**rapaport@cs.Buffalo.EDU (William J. Rapaport)** (09/29/88)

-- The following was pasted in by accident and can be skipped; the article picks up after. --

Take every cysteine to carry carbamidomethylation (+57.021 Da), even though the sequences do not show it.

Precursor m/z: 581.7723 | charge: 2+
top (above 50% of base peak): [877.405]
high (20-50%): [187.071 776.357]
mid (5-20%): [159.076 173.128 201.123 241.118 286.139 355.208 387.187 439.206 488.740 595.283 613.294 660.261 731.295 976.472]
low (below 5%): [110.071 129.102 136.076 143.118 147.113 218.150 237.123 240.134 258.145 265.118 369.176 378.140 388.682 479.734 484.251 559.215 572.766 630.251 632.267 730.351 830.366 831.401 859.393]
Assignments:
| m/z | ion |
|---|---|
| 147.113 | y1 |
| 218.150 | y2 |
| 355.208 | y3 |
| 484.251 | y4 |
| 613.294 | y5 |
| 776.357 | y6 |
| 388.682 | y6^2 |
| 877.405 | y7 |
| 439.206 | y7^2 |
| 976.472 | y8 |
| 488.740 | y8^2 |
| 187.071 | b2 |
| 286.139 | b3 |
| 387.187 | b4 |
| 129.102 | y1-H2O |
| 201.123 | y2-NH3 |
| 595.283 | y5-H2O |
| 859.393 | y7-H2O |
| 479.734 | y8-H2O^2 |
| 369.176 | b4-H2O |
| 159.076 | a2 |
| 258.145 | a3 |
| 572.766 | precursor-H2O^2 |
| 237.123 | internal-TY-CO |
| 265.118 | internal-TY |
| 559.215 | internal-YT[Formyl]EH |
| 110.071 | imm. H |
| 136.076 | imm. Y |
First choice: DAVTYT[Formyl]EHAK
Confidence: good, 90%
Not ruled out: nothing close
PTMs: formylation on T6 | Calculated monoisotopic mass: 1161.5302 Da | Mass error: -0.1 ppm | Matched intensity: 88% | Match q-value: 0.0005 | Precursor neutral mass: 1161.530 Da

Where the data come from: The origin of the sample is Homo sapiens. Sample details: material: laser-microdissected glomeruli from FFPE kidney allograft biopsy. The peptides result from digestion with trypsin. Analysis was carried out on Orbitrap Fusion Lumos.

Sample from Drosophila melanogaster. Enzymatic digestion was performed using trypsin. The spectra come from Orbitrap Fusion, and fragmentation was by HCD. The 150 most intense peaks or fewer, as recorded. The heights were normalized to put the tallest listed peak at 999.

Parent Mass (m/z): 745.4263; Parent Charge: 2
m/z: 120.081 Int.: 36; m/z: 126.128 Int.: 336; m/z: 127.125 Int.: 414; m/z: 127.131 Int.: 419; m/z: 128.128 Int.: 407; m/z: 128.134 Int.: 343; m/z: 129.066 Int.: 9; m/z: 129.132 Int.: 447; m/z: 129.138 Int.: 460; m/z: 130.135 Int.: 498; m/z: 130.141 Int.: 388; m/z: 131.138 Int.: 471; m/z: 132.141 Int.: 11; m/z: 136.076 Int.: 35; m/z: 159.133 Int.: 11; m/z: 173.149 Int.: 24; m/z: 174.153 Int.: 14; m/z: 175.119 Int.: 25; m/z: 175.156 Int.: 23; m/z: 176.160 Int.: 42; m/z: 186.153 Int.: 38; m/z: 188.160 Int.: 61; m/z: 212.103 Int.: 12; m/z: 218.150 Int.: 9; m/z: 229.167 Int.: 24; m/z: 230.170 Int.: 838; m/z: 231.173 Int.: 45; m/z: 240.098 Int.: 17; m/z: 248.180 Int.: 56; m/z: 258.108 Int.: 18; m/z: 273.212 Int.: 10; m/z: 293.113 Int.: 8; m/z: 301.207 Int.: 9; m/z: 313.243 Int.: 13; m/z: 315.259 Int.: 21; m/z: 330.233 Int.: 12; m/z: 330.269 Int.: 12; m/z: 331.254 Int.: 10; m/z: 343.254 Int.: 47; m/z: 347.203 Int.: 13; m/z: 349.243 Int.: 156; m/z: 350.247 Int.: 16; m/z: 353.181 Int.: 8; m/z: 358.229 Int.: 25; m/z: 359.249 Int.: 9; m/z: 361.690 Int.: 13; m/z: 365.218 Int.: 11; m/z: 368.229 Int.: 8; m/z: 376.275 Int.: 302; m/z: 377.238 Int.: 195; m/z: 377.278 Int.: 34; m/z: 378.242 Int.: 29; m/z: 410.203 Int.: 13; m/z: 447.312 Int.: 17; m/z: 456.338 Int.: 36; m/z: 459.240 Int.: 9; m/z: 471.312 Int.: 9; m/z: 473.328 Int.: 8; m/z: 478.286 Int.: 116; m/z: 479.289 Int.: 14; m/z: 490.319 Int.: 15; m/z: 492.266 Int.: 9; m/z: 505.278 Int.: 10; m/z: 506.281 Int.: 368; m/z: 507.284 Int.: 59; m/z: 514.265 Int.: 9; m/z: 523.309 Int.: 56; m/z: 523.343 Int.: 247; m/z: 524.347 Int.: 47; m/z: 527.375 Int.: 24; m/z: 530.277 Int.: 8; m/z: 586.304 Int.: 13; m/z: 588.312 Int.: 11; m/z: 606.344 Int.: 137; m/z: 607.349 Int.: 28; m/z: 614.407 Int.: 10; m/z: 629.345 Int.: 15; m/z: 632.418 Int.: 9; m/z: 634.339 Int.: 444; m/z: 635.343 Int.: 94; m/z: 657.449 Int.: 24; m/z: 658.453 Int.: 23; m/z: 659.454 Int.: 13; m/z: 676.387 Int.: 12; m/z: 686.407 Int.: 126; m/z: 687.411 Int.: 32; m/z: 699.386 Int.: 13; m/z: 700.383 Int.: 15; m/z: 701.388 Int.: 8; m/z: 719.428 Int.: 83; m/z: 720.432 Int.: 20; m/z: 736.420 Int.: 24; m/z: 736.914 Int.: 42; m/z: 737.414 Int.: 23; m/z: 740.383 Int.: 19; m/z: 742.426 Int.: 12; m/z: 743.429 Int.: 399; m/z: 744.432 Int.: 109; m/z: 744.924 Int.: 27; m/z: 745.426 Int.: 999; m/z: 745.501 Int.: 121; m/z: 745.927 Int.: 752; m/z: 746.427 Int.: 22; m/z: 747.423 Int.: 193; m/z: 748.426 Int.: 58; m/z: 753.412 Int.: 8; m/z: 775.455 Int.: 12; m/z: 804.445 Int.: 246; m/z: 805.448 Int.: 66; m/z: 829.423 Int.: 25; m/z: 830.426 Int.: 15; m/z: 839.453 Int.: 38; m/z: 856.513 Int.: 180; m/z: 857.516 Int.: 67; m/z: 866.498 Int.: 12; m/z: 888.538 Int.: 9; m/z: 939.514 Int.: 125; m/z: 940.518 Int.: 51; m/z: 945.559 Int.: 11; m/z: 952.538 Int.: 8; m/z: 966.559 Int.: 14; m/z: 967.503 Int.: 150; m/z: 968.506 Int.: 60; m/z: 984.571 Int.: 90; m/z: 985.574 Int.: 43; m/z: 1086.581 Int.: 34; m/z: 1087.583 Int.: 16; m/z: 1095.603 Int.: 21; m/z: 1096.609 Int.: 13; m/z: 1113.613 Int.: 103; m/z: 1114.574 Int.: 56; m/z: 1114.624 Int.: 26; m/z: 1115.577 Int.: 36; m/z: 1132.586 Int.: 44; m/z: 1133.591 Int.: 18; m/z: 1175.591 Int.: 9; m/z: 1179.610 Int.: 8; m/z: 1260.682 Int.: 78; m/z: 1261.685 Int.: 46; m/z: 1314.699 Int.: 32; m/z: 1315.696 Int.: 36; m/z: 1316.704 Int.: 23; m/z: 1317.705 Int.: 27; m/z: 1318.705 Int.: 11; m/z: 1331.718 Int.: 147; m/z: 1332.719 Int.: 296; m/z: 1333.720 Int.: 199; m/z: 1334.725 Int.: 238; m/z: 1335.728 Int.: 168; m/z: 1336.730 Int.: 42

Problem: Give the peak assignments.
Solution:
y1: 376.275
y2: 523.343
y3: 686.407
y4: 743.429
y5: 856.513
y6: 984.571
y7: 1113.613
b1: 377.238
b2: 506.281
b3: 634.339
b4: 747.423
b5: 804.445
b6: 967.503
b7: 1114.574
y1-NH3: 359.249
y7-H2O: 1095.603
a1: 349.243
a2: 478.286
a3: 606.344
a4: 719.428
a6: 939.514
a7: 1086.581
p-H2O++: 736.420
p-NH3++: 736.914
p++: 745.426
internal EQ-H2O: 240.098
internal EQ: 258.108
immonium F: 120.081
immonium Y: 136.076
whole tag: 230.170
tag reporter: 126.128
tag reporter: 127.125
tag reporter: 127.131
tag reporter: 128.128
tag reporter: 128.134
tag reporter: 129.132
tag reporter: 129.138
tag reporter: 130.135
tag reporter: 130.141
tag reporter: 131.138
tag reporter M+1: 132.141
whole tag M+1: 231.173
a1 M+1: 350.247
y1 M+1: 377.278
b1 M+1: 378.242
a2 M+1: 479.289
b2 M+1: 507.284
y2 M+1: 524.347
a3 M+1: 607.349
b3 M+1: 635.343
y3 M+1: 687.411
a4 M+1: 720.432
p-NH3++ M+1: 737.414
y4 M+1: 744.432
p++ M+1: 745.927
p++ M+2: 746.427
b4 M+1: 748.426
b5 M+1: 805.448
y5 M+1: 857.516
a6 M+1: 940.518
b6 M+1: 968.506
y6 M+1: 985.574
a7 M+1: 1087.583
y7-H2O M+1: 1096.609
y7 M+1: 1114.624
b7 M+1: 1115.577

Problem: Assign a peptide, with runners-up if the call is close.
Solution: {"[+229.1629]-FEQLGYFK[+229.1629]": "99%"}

STATE UNIVERSITY OF NEW YORK AT BUFFALO BUFFALO LOGIC COLLOQUIUM 1988-1989 Second Meeting Joint meeting with the Philosophy Colloquium NICOLAS GOODMAN Department of Mathematics SUNY Buffalo "IN DEFENSE OF AN INFINITISTIC MATHEMATICS OF NATURE" Wednesday, October 12, 1988 4:00 P.M. 684 Baldy Hall, Amherst Campus There is a skeptical tradition in the philosophy of mathematics that goes back at least to Hilbert in the 1920s and that is well represented in a recent paper by Stephen Simpson in _J. Symbolic Logic_ 53 (1988) 349-363. This tradition holds that mathematical analysis, even as applied to the description of nature, is so abstract and infinitary that it is implausible, even meaningless, as it stands. To remedy this, the tradition proposes to reduce analysis to some more secure finitistic theory. In the present paper, I defend applied analysis by appealing to ideas from the recent philosophy of the empirical sciences. Specifi- cally, I deny that there is a clear distinction between mathematics and physics, and conclude that mathematical analysis is our best established theory of nature. For further information, contact John Corcoran, (716) 636-2438.